Room to Breathe

Quiet Streets in Lijiang

Quiet Streets in Lijiang

As I mentioned above, only 5% of foreign visitors to China traveled to Yunnan Province in 2010. However, don’t expect the region to be tourist-free, as the Chinese have already discovered the beauty of the province.

In fact, it is estimated that in October 2012 nearly three million Chinese tourists visited Yunnan Province. Fortunately, though, with comparatively few western tourists, most of the region’s tourism infrastructure is geared toward domestic tourists, making the province free from many of the touts you frequently find in China’s tourism centers.

Even in major tourist destinations like Lijiang or Dali, the atmosphere is relaxed and it isn’t hard to find a quiet street.

Beautiful Weather

Sitting so close to the equator, you might think that Yunnan Province would have oppressively hot weather. However, despite being considered a tropical climate, the province’s high elevation helps mitigate temperatures.

Take for example, Kunming, Yunnan’s provincial capital and largest city. Despite sitting at a latitude similar to Miami, Florida or Karachi, Pakistan, its high elevation, over 6,000 feet above sea level, has earned Kunming the nickname “The City of Eternal Spring”.

While there are exceptions in the southern part of the province or in the highest elevations, expect temperatures in the province to be cooler in the summer and warmer in the winter compared to the rest of China.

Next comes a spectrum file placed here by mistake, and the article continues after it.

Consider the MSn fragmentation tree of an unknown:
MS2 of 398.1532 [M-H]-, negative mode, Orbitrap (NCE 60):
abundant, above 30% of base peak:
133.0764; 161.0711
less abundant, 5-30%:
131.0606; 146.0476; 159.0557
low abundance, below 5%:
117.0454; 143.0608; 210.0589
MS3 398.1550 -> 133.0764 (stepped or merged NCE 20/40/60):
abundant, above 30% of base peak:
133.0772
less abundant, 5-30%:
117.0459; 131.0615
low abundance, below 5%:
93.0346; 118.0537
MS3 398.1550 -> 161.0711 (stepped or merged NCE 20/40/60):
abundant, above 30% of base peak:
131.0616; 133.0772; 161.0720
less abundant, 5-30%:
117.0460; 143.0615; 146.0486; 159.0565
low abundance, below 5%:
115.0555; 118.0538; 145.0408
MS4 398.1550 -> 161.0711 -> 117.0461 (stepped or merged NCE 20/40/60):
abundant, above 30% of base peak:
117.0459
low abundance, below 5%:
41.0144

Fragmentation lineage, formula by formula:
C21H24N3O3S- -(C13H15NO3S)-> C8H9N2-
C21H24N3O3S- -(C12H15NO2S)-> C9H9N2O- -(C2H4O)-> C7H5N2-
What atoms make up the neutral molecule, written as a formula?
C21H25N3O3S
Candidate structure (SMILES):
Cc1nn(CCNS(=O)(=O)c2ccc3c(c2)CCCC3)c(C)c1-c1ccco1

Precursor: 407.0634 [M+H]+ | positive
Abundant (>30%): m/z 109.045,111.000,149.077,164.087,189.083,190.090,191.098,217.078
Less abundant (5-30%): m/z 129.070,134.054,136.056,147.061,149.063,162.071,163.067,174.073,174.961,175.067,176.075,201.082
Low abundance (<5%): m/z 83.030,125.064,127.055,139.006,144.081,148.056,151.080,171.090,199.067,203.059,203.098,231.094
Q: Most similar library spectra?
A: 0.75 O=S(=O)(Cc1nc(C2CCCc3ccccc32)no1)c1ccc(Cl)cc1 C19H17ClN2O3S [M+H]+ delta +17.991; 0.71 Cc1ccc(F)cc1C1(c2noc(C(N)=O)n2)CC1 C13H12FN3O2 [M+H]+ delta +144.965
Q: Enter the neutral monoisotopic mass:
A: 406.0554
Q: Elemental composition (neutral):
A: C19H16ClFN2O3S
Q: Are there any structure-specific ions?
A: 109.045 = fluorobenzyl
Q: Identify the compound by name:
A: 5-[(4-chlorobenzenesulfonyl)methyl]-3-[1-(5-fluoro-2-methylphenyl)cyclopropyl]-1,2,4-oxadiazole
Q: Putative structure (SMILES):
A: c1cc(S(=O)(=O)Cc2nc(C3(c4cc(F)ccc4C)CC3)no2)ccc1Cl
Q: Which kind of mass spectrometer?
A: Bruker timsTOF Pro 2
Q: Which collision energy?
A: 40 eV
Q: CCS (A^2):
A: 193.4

Ancient Cities

While places like Xi’an and Beijing may be more famous for their ancient structures, Yunnan Province has several destinations that deserve to be mentioned in the same breath.

In Lijiang, meandering alleys lead to centuries-old stone bridges that cross over winding canals. Nearby, Naxi artisans ply their wares and small restaurants serve up light and fluffy baba, a traditional Naxi bread.

While the city may be crowded with Chinese tourists in the middle of the day, mornings and evenings are surprisingly peaceful, and it’s possible to get away from the tourist hordes by walking down one of the city’s many alleys. Walking through the backstreets will give you a more peaceful and authentic view of Lijiang.

Another great place to view ancient architecture is Dali. The old town of Dali was built by the Ming Dynasty in the 14th century and still retains much of its charm without the crushing crowds of Lijiang.

Three Pagodas - Dali

Three Pagodas in Dali

Located just outside of Dali are the Three Pagodas. Built in the 9th and 10th centuries, the pagodas rise to a height of 227 feet. Despite being made of bricks and mud, they have survived many large earthquakes that have devastated the area over the centuries. As three of the largest pagodas ever built in China, they are a must-see when visiting Yunnan Province.

Even the provincial capital of Kunming has several ancient temples tucked into the skyscrapers that dot the city’s landscape.

One such temple is Yuantong Temple. Walking into the temple grounds, you pass through the gate of Yuantong Shengjing. Roughly translated as “Wonderland”, the name seems fitting as passing through the gates takes you down the rabbit hole into a world far removed from the chaos on Kunming’s streets. Gone is the hustle and bustle of the city; instead replaced with the wafting smell of sweet incense and reverential worshippers paying little attention to the occasional tourist snapping photos.

The temple’s red-hue, turtle filled ponds, and imposing caves combine to create a temple that is as unique to the city as Yunnan Province is to the rest of China.

As you can see, Yunnan Province’s unique combination of minority cultures, ancient history, and fantastic natural beauty make it one of Asia’s most underrated destinations.

Start planning your trip to Yunnan Province before the world discovers China’s best kept secret!

Photos courtesy of Jim Cheney.

– Jim Cheney